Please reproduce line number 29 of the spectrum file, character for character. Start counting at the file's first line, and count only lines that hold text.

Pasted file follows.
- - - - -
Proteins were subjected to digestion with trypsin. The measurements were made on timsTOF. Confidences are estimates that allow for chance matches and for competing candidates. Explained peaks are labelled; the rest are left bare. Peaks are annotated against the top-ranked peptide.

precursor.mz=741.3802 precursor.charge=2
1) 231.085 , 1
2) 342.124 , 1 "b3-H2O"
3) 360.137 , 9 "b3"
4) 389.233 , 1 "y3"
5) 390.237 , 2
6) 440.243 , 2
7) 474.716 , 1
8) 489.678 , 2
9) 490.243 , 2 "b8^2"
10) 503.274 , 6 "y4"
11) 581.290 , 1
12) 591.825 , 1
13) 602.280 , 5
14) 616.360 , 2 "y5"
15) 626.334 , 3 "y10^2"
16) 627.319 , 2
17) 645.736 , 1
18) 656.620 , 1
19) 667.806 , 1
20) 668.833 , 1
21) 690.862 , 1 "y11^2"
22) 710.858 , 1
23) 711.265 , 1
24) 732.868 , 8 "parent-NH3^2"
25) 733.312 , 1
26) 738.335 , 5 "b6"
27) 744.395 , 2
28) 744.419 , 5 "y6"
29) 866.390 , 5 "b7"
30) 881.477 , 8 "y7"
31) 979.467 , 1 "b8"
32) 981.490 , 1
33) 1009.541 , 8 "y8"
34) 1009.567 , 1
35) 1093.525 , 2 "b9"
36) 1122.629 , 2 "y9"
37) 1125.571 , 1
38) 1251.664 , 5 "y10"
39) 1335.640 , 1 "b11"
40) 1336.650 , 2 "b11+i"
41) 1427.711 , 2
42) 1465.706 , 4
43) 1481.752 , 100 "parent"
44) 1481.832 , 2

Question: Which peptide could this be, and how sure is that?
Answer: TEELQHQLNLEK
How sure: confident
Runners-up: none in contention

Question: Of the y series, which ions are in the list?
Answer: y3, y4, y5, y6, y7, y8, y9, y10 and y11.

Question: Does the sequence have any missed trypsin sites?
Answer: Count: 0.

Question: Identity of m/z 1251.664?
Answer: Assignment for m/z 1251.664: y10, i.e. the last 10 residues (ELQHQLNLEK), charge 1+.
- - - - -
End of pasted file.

27) 744.395 , 2